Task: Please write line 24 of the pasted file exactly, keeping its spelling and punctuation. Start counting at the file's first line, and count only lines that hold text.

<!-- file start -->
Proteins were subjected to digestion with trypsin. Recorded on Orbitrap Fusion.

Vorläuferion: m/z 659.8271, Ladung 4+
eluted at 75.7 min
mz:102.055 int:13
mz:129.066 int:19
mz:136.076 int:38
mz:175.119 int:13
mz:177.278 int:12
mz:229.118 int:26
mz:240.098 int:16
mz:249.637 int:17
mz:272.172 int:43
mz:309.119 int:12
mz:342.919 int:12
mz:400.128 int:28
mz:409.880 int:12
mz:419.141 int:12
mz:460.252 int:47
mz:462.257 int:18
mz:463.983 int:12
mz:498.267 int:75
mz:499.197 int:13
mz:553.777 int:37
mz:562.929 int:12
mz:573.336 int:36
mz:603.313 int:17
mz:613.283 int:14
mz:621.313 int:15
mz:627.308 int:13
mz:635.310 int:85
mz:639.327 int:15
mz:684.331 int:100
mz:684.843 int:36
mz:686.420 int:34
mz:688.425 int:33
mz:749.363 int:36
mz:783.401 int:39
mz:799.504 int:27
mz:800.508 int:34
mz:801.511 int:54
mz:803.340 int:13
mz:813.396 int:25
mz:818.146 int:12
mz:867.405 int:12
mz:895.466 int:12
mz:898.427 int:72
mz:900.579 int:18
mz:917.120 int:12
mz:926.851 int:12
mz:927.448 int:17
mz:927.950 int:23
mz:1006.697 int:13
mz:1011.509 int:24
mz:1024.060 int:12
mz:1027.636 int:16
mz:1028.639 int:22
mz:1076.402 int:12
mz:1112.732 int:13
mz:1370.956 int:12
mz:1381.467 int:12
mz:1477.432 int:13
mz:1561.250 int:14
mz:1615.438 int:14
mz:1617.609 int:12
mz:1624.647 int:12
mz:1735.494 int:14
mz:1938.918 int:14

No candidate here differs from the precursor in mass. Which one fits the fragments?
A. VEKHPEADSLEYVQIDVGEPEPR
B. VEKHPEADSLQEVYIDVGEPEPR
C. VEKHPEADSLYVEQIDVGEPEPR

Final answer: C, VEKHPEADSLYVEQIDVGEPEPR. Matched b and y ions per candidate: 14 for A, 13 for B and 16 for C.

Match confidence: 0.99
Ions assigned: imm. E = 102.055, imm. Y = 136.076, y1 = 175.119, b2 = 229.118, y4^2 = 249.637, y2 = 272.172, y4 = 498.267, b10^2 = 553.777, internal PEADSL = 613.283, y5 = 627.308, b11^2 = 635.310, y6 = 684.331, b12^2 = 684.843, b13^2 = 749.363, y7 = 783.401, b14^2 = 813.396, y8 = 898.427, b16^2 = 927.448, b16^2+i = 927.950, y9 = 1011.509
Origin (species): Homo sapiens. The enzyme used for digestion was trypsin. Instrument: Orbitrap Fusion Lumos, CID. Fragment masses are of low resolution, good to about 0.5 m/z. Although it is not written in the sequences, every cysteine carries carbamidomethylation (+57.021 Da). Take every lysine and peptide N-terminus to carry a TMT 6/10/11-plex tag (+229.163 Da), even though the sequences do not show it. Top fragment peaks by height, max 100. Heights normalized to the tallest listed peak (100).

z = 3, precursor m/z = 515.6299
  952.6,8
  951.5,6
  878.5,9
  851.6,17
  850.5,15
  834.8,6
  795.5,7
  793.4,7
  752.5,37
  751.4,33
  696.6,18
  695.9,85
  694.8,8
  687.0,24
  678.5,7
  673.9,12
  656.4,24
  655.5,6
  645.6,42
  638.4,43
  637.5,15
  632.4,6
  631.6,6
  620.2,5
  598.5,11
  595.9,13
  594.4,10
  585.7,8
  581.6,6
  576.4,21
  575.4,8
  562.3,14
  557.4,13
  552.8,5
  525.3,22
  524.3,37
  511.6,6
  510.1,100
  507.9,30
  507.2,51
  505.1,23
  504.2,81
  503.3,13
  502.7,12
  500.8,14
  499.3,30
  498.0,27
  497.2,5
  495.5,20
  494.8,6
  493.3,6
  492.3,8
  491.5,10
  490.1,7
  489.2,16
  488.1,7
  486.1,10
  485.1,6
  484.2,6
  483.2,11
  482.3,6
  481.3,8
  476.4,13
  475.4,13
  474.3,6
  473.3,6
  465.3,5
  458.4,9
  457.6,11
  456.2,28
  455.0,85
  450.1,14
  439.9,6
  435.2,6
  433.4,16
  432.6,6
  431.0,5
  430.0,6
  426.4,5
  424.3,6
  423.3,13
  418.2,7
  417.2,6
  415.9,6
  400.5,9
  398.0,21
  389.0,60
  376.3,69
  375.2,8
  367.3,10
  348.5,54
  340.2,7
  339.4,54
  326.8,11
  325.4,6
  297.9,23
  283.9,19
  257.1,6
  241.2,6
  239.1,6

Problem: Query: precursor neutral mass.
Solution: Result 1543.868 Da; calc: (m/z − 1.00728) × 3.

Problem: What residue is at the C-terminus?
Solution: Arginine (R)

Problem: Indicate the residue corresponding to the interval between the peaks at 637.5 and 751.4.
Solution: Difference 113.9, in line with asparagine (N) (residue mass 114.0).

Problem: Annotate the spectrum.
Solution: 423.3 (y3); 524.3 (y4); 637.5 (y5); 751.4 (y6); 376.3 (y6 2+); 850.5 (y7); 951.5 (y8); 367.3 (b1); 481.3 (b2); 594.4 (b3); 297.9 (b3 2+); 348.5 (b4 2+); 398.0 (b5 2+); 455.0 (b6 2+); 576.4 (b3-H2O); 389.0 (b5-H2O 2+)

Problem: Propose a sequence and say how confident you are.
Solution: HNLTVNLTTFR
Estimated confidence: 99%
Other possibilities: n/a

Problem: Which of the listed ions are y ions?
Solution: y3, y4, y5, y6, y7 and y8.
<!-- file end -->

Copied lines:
mz:562.929 int:12